Crowe, Andrew, E-mail: a.p.crowe@curtin.edu.au, and Tan, Ai May. Oral and inhaled corticosteroids: Differences in P-glycoprotein (ABCB1) mediated efflux. United States: N. p., 2012. Web. doi:10.1016/J.TAAP.2012.03.008.
Crowe, Andrew, E-mail: a.p.crowe@curtin.edu.au, & Tan, Ai May. Oral and inhaled corticosteroids: Differences in P-glycoprotein (ABCB1) mediated efflux. United States. doi:10.1016/J.TAAP.2012.03.008.
Crowe, Andrew, E-mail: a.p.crowe@curtin.edu.au, and Tan, Ai May. Tue . "Oral and inhaled corticosteroids: Differences in P-glycoprotein (ABCB1) mediated efflux". United States. doi:10.1016/J.TAAP.2012.03.008.
@article{osti_22215308,
title = {Oral and inhaled corticosteroids: Differences in P-glycoprotein (ABCB1) mediated efflux},
author = {Crowe, Andrew, E-mail: a.p.crowe@curtin.edu.au and Tan, Ai May},
abstractNote = {There is concern that P-glycoprotein mediated efflux contributes to steroid resistance. Therefore, this study examined bidirectional corticosteroid transport and induction capabilities for P-glycoprotein (P-gp) to understand which of the systemic and inhaled corticosteroids interacted with P-gp to the greatest extent. Hydrocortisone, prednisolone, prednisone, methylprednisolone, and dexamethasone represented systemically active drugs, while fluticasone propionate, beclomethasone dipropionate, ciclesonide and budesonide represented inhaled corticosteroids. Aldosterone and fludrocortisone represented mineralocorticoids. All drugs were detected using individually optimised HPLC protocols. Transport studies were conducted through Caco-2 monolayers. Hydrocortisone and aldosterone had efflux ratios below 1.5, while prednisone showed a P-gp mediated efflux ratio of only 1.8 compared to its active drug, prednisolone, with an efflux ratio of 4.5. Dexamethasone and beclomethasone had efflux ratios of 2.1 and 3.3 respectively, while this increased to 5.1 for methylprednisolone. Fluticasone showed an efflux ratio of 2.3. Protein expression studies suggested that all of the inhaled corticosteroids were able to induce P-gp expression, from 1.6 to 2 times control levels. Most of the systemic corticosteroids had higher passive permeability (> 20 × 10{sup −6} cm/s) compared to the inhaled corticosteroids (> 5 × 10{sup −6} cm/s), except for budesonide, with permeability similar to the systemic corticosteroids. Inhaled corticosteroids are not transported by P-gp to the same extent as systemic corticosteroids. However, they are able to induce P-gp production. Thus, inhaled corticosteroids may have greater interactions with other P-gp substrates, but P-gp itself is less likely to influence resistance to the drugs. -- Highlights: ► Inhaled corticosteroids are only weak substrates for P-gp, including budesonide. ► Inhaled corticosteroid potent P-gp inducers especially fluticasone and beclomethasone. ► Systemic corticosteroids are weak P-gp inducers. ► Mineralocorticoids not affected by P-gp mediated efflux.},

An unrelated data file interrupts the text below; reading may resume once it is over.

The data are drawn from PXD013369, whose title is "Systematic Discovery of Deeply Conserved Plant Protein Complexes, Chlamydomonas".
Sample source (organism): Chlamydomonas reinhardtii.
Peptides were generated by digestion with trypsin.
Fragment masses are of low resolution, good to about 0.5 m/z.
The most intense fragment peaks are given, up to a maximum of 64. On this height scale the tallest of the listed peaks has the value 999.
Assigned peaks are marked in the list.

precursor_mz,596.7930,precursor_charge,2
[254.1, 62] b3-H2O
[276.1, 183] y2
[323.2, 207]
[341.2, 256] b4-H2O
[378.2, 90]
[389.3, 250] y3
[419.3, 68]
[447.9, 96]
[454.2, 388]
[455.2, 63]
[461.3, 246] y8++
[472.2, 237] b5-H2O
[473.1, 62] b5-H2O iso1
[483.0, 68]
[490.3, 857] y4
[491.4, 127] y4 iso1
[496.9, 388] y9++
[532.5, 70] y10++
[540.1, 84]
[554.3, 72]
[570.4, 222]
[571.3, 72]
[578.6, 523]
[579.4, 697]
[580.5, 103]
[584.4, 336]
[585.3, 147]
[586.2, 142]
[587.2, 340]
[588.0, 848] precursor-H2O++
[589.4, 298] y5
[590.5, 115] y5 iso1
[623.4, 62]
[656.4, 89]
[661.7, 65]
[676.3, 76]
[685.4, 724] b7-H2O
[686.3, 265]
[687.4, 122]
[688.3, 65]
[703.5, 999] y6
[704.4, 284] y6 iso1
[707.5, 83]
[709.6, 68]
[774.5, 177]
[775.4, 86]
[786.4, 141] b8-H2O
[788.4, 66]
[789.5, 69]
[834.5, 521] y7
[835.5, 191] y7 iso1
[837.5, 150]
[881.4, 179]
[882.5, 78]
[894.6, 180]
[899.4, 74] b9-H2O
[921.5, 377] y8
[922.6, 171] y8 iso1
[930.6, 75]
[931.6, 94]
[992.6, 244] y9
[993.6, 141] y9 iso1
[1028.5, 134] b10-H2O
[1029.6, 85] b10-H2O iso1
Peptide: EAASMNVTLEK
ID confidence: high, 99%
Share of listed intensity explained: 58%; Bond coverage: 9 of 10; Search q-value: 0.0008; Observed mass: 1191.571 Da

doi = {10.1016/J.TAAP.2012.03.008},
journal = {Toxicology and Applied Pharmacology},
issn = {0041-008X},
number = 3,
volume = 260,
place = {United States},
year = {2012},
month = {5}
}